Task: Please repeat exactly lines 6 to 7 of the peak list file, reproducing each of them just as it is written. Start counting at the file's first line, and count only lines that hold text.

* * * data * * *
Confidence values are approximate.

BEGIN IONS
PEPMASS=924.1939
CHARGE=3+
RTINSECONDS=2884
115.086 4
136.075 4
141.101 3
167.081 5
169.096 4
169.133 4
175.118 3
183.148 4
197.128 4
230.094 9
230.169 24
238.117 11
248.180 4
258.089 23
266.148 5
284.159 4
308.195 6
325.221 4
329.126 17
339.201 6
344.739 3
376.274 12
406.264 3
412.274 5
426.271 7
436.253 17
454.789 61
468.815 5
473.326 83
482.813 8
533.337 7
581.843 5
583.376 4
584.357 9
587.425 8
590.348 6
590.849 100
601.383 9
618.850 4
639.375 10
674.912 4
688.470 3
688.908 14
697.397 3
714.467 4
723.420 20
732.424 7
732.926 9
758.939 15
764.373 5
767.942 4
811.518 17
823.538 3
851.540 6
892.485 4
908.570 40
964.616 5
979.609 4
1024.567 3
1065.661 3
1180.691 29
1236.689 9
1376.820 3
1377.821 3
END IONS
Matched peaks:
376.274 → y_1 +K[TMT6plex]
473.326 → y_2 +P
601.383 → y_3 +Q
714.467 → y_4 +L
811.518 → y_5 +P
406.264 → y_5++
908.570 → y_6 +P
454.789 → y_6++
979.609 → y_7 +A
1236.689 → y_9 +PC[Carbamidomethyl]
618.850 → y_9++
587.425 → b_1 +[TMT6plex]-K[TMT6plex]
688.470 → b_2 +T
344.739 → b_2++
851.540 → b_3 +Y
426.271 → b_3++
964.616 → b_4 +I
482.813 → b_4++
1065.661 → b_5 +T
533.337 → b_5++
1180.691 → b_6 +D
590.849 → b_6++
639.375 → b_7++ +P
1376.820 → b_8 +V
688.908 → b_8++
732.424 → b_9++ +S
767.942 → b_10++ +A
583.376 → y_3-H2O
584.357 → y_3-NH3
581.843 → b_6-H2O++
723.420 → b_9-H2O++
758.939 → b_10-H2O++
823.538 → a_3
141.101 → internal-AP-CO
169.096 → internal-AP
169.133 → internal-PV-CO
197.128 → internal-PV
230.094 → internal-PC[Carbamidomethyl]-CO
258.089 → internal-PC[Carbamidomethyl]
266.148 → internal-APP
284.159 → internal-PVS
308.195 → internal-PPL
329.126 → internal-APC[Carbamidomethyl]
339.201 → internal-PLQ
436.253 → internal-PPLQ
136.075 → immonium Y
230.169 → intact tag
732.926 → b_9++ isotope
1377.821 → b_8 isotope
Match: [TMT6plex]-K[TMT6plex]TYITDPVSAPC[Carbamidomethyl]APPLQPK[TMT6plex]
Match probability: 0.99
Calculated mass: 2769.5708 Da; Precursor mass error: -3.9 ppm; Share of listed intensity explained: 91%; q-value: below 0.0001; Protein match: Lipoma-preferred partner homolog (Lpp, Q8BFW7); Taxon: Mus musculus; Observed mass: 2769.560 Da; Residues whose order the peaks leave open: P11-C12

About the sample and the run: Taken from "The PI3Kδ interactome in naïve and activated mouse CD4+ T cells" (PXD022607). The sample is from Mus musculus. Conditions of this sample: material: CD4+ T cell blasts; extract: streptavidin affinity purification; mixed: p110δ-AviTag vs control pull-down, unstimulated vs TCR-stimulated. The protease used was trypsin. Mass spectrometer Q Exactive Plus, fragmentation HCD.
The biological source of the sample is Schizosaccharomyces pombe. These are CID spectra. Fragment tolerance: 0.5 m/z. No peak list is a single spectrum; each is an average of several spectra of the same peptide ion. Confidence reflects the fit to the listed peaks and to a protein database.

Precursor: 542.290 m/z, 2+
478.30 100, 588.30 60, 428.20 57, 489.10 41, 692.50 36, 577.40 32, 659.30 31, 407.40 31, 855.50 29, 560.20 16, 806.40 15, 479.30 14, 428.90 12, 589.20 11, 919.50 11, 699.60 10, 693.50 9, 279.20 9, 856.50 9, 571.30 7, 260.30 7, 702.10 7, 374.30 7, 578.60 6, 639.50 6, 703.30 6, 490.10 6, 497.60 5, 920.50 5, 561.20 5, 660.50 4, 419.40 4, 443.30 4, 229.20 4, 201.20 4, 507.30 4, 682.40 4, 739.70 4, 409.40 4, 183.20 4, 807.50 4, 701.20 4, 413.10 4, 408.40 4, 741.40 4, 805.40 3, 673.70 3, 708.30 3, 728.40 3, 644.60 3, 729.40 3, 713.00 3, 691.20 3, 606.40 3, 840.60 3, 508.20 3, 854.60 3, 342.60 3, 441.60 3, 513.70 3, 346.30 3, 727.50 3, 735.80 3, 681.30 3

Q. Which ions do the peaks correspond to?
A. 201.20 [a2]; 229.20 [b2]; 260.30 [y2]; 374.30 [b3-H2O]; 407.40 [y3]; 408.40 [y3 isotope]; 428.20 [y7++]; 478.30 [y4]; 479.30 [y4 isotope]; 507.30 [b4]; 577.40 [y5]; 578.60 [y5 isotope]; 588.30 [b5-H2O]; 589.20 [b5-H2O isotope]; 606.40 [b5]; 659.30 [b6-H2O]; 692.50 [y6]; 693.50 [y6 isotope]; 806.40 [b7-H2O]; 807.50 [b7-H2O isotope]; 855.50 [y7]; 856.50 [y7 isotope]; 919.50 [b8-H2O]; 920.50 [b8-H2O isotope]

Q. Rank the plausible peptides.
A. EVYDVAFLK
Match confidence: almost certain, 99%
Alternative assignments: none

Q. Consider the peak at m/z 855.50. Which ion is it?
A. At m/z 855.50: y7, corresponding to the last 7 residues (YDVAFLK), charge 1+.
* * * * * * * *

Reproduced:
115.086 4
136.075 4